Michigan closes the regular season by hosting Indiana yet again this year. Last year’s loss to the Hoosiers certainly motivated the Wolverines’ NCAA tournament run, but the sting of defeat never quite disappeared after Jordan Morgan’s tip rimmed out in the final seconds.
There won’t be as much on the line this season as Michigan wrapped up the Big Ten Championship outright on Tuesday and Indiana’s bubble hopes appear to have popped with a home loss to Nebraska on Wednesday.
But the Wolverines are still playing for NCAA tournament seeding, revenge from last year’s disappointment and the chance to send Jordan Morgan off with one more victory. Here’s a closer look at where Indiana’s main rotation players are most effective.
Note: All shots are from Big Ten games only because Indiana played LIU Brooklyn, Chicago State, Samford, Nicholls St., Kennesaw St. and North Florida in non-conference play. I also ran these numbers before Indiana’s loss to Nebraska (a service to Yogi Ferrell who was 4-of-14, but a detriment to Troy Williams who made 3-pointers number 2 and 3 in Big ten play).
Where Indiana Shoots
Indiana’s offense problems are quickly apparent from a high level examination of its top five shooting options. The Hoosiers just don’t have very many diverse offensive weapons.
Ferrell is the only Indiana player to make more than 18 threes in Big Ten games and Sheehey is the only other legitimate three-point threat. Three of Indiana’s top five offensive threats attempt over 60% of their field goals in the paint. The Hoosiers are easy to guard because they are one dimensional.
Indiana doesn’t have a corner three point threat either. While the corner three isn’t a closer shot, as it is in the NBA, it’s still critical for offensive spacing. The Hoosiers are just 17-of-43, 39.5%, on threes from both corners in conference play. The lack of a corner three-point threat means that Indiana’s offense can’t space the floor and opposing defenses can pack the lane and over-help at the basket.
Kevin “Yogi” Ferrell
Ferrell is one of the best three-point shooters in the conference from the wings and the top of the key. Just shy of half of his field goal attempts have been from one of those three 3-point zones at the top of the key. The key to defending Ferrell is to run him off the three-point line and make him do something else — drive the rim or pull up. He’s shooting just 45% in the paint and 32% in the midrange, both below average.
Michigan fans don’t need any reminder of Ferrell’s three-point prowess and, for whatever reason, the sophomore guard always seems to play his best games against the Wolverines.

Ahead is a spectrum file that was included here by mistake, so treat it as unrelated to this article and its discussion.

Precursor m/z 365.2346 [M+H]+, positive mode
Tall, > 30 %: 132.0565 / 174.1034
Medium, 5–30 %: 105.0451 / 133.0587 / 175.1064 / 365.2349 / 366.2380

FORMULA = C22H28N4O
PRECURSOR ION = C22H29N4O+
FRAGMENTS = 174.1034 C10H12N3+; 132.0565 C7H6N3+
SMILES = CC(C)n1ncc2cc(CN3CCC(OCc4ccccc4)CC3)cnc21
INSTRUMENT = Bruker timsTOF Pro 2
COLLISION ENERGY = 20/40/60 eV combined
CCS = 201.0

Almost all of Robinson’s offense comes at the rim. He’s made just two threes in Big Ten games and one of them was against Michigan – it was just that kind of day for the Wolverines. 74% of Robinson’s field goal attempts have been in the paint this conference season, an impressive feat for a 6-foot-4 guard. Robinson is just 10-of-27 outside the paint.
Sheehey loves to shoot from the right wing. He’s shooting over 50% from both three-point range and in the mid-range. Overall, Sheehey prefers the right side of the court. He shoots 50% on the right side of the floor, 50% in the middle of the floor and just 32% on the left.
Sheehey is having his least efficient offensive season since his freshman year, but he’s one of the only players Indiana has that can shoot the ball all over the floor. His balanced spray chart leads me to believe that he’s one of the few Hoosiers that can create his own offense.
Willliams is a hyper-athletic freshman with lots of promise, but he hasn’t provided much offense other than dunks and putbacks at the rim. He’s coming off of his best game of the season against Nebraska: 18 points on 7-of-12 (2-2 3pt) shooting, which unfortunately we didn’t log here.
Noah Vonleh is a likely top-10 pick in June and oozes potential. He’s averaging an impressive 11.3 points and 8.8 rebounds per game in conference play and should be the front-runner for Big Ten Freshman of the Year, but he has never really dominated consistently like many would expect from a top ten pick. It’s hard for a post player, especially a post player in a bad offense, to dominate games, but Vonleh’s shot chart raises some interesting questions.
Vonleh attempts 75% of his shots in the paint and connects at a solid 50% clip. He’s not as good in the far paint, but if he catches the ball near the block then chances are high that he’ll score, get fouled or rebound his own miss.
He doesn’t have any mid-range game, but the big question is why doesn’t Vonleh shoot more threes?
Vonleh is shooting 14-of-21 on three-point attempts in league games, but the 21 attempts stands out as much as the 67%. No one should shoot 67% from three-point range and if they are, they probably need to shoot more.
We might never know the answer as Vonleh has been sidelined with a foot injury and was scheduled to return on Wednesday before being pulled from the lineup after warm-ups.